Honest (adjective) "truthful, upright"

22nd April 2005 at 01:00
When "honest" came into the language from French, in the 14th century, it had the general meaning of "held in honour, honourable, respectable". A century later it had developed its modern sense, often to be found in Shakespeare. But the older meanings were still around. The meaning of "honourable" can be heard when Hamlet describes himself to Ophelia as "indifferent honest" (Hamlet, III.i.122) or Antony describes Brutus as "noble, wise, valiant, and honest" (Julius Caesar, III.i.126).

The word means "genuine, real" when Hamlet describes what he has seen as "an honest ghost" (Hamlet, I.v.138). And it means "innocent, well-intentioned" when Hero talks about devising "some honest slanders To stain my cousin with" (Much Ado About Nothing, III.i.84). But the most important difference from modern English is the sense of "chaste, pure".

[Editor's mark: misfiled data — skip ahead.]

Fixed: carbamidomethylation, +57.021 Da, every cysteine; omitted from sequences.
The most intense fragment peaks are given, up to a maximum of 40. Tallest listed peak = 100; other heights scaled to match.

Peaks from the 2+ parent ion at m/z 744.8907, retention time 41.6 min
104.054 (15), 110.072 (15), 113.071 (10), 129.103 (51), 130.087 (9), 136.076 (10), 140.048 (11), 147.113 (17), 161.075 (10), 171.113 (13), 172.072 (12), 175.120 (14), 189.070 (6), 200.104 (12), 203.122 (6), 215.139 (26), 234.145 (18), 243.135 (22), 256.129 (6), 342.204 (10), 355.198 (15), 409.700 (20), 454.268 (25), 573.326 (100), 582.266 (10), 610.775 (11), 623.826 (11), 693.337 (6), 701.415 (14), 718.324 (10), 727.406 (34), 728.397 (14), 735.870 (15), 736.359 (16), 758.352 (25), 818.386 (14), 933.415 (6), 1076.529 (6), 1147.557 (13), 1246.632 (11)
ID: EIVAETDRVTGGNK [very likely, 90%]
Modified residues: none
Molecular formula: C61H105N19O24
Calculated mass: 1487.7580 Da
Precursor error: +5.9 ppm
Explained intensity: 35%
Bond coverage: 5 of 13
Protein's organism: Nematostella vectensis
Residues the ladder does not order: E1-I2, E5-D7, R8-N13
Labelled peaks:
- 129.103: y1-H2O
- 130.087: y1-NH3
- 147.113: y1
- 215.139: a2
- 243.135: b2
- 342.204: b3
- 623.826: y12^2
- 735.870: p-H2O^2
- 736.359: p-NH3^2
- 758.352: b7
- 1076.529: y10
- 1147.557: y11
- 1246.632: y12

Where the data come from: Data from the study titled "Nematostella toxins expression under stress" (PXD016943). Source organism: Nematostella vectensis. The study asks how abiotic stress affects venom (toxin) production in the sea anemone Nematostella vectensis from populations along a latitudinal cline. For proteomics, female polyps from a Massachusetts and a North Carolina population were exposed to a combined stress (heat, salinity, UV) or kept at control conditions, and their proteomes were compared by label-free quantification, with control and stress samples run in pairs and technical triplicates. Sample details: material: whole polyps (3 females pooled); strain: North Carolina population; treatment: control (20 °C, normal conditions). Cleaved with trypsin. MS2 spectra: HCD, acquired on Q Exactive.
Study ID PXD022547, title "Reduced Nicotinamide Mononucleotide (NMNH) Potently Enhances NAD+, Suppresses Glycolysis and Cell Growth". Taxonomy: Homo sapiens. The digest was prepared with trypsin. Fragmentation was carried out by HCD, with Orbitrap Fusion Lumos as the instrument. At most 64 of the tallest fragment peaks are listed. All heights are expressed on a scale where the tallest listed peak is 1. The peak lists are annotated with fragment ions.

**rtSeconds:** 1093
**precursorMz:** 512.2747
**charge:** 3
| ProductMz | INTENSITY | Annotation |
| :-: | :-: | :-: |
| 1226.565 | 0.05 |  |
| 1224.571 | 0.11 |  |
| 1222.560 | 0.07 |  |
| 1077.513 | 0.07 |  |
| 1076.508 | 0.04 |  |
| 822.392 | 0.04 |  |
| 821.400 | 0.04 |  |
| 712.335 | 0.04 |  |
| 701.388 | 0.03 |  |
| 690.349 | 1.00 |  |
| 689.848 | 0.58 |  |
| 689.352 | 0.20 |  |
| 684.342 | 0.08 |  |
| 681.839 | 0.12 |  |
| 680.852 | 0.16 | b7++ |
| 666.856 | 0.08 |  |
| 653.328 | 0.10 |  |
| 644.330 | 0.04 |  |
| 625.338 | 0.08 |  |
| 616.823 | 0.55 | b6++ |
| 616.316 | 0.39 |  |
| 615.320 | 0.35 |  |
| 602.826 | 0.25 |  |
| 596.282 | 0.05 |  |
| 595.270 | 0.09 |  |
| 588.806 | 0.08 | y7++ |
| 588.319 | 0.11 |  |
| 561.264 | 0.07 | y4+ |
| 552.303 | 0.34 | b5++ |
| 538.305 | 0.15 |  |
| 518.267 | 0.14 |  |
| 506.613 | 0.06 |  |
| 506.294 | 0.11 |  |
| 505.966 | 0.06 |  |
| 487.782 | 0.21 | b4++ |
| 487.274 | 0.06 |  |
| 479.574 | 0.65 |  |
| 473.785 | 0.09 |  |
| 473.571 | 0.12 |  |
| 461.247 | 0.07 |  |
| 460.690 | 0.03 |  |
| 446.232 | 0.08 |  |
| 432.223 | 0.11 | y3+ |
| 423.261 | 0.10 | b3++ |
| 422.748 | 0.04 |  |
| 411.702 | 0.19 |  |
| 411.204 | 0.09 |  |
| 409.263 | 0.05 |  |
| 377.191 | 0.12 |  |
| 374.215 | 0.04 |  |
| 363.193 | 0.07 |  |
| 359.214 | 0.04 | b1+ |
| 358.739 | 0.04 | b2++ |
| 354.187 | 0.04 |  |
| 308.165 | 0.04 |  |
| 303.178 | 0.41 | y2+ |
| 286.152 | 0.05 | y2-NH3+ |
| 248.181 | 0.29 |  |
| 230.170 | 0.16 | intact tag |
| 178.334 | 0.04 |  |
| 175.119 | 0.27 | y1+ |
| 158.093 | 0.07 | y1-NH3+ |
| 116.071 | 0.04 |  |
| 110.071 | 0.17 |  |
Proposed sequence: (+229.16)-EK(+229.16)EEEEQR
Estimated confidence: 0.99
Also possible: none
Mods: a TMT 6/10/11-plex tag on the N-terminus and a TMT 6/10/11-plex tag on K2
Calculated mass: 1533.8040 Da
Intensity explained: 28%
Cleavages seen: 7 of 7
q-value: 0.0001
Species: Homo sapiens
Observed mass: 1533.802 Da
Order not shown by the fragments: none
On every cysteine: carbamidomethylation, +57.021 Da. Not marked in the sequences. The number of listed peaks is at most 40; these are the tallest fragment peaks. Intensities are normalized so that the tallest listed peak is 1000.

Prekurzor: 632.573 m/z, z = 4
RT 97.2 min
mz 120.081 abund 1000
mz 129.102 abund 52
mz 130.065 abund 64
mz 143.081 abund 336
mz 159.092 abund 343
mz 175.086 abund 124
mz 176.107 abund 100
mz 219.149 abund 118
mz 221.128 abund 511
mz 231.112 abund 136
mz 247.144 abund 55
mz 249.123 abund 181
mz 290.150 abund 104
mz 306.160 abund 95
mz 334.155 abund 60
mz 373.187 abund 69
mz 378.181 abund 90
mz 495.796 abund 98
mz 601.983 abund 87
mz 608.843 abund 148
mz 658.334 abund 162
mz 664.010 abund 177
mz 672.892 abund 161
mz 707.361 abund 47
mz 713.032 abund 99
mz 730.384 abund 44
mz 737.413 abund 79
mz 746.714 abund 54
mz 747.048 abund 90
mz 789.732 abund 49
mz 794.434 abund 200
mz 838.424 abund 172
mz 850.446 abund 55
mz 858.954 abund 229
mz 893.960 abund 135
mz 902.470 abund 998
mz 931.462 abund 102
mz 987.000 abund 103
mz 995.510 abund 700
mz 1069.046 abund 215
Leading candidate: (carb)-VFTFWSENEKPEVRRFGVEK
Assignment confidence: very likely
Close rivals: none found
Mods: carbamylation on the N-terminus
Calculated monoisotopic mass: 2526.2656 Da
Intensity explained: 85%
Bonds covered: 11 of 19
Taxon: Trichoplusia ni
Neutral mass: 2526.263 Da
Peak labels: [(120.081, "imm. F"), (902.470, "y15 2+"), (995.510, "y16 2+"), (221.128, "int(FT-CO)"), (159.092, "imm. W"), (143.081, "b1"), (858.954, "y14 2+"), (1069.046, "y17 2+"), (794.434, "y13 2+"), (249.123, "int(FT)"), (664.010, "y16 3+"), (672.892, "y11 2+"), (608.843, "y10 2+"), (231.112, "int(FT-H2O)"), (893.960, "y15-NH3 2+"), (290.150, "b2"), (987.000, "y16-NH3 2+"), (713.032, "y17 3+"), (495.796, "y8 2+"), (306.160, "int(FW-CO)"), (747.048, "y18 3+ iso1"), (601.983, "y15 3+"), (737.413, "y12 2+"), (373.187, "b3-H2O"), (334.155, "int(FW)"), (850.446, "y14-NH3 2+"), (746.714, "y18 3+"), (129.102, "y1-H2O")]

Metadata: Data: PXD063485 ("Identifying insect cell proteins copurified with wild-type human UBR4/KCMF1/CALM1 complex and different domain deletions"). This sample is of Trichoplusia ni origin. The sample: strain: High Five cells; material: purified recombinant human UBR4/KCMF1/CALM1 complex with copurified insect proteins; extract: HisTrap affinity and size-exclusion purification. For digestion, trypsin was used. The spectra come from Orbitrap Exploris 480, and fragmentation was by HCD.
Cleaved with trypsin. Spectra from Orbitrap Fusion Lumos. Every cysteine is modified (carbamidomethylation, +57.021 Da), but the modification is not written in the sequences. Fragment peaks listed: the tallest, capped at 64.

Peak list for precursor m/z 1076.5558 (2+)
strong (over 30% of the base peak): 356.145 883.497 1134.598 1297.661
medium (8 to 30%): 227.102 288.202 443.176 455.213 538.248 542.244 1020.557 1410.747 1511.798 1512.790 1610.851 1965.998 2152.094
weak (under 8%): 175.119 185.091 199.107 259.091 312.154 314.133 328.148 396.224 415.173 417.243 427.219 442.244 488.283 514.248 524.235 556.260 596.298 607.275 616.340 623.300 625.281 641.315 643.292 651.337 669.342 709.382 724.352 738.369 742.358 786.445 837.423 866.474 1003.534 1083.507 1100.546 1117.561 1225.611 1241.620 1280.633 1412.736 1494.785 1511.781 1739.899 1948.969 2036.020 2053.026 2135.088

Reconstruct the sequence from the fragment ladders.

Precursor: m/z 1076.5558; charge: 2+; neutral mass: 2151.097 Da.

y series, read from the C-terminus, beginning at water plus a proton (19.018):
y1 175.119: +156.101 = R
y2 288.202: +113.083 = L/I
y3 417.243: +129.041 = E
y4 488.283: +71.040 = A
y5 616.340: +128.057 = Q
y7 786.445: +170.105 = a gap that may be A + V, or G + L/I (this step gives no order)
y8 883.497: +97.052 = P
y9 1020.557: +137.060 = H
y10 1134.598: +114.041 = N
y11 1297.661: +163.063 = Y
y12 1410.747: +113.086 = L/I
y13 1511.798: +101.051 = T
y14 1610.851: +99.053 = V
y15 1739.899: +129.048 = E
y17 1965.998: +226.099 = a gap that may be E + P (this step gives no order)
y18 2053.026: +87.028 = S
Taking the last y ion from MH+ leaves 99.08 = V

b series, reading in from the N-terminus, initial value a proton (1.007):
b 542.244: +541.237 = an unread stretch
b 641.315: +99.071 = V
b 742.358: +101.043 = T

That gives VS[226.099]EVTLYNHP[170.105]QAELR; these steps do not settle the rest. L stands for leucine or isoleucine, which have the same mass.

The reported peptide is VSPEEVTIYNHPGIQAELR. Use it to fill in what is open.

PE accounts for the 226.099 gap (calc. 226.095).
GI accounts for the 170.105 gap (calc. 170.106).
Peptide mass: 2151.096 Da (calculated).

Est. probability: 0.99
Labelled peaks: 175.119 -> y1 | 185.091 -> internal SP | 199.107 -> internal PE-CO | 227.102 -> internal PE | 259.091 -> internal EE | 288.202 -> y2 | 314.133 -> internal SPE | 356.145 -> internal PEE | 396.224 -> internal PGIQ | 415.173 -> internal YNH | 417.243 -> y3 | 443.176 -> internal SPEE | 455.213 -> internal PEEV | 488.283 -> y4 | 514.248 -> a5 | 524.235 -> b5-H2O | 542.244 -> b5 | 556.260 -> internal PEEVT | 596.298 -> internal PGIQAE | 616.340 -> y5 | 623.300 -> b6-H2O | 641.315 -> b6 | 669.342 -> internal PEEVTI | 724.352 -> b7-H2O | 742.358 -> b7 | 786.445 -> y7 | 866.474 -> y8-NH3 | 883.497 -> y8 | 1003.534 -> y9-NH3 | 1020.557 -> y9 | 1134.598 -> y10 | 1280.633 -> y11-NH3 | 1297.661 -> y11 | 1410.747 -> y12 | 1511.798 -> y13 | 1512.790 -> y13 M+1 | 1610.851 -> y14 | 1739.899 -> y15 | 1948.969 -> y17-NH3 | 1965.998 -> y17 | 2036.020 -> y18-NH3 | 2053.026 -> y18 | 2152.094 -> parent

When Touchstone says to Audrey, "thou swearest to me thou art honest" (As You Like It, III.iii.23), or Othello says to Iago, "I think my wife be honest" (Othello, III.iii.381), they are not enquiring into their women's truthfulness, but their morals.

Subscribe to get access to the content on this page.

If you are already a Tes/ Tes Scotland subscriber please log in with your username or email address to get full access to our back issues, CPD library and membership plus page.

Not a subscriber? Find out more about our subscription offers.
Subscribe now
Existing subscriber?
Enter subscription number

Comments

The guide by your side – ensuring you are always up to date with the latest in education.

Get Tes magazine online and delivered to your door. Stay up to date with the latest research, teacher innovation and insight, plus classroom tips and techniques with a Tes magazine subscription.
With a Tes magazine subscription you get exclusive access to our CPD library. Including our New Teachers’ special for NQTS, Ed Tech, How to Get a Job, Trip Planner, Ed Biz Special and all Tes back issues.

Subscribe now